A New York City woman found dead after vanishing while vacationing in Istanbul suffered a fatal blow to the head, officials say.
Turkish forensic experts said Sunday though they have finished their not autopsy report on 33-year-old Sarai Sierra, it is "clear" the head injury caused her death.
Police on Monday were still scouring the area where the body was found for clues, with the help of sniffer dogs, the state-run Anadolu Agency reported.
The Milliyet newspaper said a forensic medicine lab will examine samples from Sierra's fingernails as well as hair and other samples from a blanket found near her body. It said some nail scrapings suggest she may have tried to fight off her attacker.
More than a dozen people were questioned in the case but most of them have been released, Milliyet reported. It said three people were still being held for questioning.
Meanwhile, family and friends of the mother of two gathered for a special prayer service at the Manhattan Grace Tabernacle Church in East Harlem where the woman's family once attended.
"Everybody got together, we prayed for the family, for their loved ones, for their suffering," attendee Ruben Gonzalez told MyFoxNY.com.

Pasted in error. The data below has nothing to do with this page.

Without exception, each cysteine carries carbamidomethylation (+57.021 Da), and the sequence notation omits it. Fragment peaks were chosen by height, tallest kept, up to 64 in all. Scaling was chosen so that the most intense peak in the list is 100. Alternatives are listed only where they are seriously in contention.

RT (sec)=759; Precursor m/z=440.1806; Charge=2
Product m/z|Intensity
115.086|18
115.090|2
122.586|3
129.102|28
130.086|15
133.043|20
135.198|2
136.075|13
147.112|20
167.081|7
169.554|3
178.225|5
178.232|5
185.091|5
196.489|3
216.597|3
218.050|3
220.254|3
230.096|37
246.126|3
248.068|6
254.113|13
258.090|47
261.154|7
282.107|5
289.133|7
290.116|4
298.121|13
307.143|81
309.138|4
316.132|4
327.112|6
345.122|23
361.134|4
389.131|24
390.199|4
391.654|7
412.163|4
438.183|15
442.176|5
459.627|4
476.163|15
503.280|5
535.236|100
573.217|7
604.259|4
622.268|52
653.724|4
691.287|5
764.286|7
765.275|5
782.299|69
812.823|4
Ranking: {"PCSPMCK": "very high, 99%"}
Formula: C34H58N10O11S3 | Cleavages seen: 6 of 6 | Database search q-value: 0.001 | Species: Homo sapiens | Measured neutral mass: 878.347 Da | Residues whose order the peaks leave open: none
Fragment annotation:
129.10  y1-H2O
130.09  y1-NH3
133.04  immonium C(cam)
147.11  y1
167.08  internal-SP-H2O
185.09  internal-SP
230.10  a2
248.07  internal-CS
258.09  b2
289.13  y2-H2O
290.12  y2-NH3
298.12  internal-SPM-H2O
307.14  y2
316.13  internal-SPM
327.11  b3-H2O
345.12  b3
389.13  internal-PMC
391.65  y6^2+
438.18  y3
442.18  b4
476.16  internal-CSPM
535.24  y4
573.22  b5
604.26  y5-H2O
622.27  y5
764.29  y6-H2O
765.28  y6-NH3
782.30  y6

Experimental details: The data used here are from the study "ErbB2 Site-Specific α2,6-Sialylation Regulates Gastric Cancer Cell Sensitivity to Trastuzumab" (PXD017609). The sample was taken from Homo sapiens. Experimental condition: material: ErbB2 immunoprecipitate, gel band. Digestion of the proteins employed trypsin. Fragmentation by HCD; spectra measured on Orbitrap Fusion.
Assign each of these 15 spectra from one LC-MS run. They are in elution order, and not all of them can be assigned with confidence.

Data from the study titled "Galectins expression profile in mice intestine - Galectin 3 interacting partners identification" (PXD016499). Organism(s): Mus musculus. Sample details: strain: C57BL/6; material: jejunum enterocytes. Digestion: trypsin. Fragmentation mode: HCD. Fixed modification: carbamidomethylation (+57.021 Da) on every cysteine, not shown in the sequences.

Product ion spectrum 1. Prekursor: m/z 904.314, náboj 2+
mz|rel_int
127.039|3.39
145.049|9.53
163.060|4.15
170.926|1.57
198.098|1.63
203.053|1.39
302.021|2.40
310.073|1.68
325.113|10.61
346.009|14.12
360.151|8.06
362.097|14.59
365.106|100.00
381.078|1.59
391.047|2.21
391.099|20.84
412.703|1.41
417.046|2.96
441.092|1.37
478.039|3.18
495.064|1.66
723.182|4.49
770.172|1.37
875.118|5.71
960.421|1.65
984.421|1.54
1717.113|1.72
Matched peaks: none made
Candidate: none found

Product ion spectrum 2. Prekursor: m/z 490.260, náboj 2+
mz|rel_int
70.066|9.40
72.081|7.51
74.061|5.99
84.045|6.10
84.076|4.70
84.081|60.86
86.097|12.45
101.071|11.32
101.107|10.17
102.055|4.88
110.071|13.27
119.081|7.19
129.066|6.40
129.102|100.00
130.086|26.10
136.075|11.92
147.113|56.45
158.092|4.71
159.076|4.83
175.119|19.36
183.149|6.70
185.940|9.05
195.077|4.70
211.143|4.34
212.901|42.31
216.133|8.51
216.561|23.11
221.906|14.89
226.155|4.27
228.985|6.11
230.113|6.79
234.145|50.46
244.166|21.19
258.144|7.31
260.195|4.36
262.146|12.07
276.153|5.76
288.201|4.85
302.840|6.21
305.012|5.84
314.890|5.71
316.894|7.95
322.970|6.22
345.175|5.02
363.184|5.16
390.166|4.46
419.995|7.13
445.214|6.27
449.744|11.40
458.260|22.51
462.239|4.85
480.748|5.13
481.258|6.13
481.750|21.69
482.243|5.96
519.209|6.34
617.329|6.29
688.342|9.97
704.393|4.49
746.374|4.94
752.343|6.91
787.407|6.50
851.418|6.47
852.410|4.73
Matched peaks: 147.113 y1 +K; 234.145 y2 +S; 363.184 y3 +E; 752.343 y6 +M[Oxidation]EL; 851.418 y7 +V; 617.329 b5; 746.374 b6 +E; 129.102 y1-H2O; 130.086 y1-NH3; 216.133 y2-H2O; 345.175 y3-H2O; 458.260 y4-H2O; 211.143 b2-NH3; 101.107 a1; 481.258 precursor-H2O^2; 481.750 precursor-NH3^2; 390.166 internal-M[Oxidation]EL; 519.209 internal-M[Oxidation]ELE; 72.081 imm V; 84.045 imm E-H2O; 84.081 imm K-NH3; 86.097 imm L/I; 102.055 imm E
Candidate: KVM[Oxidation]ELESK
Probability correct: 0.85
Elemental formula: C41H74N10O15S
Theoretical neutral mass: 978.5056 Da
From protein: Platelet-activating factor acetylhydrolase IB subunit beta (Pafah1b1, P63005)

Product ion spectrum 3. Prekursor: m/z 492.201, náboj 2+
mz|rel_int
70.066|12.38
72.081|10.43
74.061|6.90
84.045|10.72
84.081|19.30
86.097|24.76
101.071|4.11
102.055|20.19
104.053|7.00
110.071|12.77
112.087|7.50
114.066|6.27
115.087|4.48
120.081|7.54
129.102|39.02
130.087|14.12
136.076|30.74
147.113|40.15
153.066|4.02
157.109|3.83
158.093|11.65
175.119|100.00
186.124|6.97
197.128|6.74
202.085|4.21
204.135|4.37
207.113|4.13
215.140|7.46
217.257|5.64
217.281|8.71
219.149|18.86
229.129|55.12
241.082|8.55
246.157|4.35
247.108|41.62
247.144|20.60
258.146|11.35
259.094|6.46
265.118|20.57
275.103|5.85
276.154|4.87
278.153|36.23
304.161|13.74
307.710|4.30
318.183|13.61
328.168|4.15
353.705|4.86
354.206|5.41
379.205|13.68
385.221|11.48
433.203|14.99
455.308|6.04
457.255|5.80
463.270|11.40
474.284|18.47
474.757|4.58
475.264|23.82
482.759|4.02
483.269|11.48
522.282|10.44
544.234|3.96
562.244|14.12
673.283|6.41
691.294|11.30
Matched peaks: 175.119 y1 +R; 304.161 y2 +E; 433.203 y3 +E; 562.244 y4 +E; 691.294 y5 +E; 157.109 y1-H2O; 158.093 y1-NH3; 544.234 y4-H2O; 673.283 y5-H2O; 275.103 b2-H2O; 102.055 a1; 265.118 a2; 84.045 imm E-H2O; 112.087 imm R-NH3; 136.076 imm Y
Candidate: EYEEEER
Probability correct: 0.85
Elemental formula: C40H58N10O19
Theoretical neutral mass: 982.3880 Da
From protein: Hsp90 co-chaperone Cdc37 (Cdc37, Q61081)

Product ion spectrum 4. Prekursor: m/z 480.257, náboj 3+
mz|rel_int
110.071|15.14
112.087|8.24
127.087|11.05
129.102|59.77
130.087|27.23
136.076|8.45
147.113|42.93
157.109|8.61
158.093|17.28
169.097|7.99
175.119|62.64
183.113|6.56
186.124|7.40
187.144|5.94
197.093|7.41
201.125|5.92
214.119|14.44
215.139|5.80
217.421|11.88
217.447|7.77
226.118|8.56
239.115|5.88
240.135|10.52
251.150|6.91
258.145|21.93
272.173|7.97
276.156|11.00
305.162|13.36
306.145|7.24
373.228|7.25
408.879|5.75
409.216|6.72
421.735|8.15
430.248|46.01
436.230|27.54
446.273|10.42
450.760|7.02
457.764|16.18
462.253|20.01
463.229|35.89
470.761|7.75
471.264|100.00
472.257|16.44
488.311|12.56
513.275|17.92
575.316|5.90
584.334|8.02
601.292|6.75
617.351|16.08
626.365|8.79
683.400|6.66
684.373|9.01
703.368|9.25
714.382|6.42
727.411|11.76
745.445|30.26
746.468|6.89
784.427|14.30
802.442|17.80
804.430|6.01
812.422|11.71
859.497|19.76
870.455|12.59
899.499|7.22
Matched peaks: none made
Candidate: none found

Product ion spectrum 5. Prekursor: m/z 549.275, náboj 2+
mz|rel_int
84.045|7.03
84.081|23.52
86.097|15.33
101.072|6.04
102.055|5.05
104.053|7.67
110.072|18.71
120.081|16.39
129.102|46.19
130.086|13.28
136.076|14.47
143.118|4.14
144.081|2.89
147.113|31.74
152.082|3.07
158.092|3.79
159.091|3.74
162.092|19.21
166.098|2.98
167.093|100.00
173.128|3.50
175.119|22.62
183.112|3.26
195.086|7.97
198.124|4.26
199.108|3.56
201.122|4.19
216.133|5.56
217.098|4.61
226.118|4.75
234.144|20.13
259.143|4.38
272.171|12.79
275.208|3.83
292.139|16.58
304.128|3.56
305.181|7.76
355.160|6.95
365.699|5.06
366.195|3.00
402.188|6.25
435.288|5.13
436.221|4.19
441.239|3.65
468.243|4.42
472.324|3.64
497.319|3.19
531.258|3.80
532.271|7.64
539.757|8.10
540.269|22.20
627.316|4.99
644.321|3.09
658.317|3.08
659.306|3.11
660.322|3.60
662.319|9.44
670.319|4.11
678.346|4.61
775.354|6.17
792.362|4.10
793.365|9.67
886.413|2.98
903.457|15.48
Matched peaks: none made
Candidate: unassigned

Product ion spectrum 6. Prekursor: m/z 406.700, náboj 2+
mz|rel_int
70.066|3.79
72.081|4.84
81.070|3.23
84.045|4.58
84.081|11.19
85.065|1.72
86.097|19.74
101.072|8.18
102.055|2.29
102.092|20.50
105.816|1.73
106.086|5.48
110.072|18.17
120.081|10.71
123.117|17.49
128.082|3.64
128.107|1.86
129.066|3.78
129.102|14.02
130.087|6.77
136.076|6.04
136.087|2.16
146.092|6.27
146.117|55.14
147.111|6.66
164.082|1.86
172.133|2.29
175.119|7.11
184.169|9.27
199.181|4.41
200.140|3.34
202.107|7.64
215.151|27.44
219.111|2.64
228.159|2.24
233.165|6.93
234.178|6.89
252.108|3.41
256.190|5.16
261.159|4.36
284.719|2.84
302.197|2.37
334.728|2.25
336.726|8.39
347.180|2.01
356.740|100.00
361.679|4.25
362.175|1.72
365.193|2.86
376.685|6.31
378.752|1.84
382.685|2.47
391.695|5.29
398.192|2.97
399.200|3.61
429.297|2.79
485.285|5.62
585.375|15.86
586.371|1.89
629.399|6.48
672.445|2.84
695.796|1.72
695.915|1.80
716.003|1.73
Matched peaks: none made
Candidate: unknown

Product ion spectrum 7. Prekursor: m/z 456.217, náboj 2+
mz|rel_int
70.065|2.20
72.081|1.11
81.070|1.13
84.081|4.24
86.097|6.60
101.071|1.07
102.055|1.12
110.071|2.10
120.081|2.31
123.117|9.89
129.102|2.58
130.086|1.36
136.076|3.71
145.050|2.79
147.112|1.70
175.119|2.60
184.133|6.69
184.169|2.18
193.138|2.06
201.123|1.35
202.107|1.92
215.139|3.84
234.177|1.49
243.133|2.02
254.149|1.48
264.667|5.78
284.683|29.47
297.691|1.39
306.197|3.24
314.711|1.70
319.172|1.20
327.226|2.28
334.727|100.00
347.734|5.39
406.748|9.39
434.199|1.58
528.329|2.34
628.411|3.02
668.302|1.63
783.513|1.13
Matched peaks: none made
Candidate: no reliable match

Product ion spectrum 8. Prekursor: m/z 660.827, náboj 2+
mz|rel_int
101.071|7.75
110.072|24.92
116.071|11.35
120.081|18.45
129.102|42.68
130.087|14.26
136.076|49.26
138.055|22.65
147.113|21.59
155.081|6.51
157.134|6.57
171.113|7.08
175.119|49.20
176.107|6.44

Turkish media says 15 people have been detained for questioning in the case
Sierra was last heard from on Jan. 21, the day she was to fly home from a vacation. Her body was discovered Saturday evening near the remnants of ancient city walls.
In Washington, the U.S. State Department confirmed Sierra's death in Istanbul, thanked Turkey's government for its extensive efforts to locate her body and said the investigation of what happened to her would continue.
"We are also appreciative of the many expressions of sympathy received from the Turkish people," the State Department said in its statement.
Sierra, whose children are 9 and 11, had left for Istanbul on Jan. 7 to explore her photography hobby.
"She had an awesome smile, she was very upbeat, very sarcastic, she was a real city girl and I'll never forget her," friend Nina Rivera told MyFoxNY.com.
She was in regular contact with friends and relatives, and had told them she would visit Galata Bridge, which spans Istanbul's Golden Horn waterway, to take photos.
"There's anger, there's questions that we have," Rivera said.
The Associated Press contributed to this report.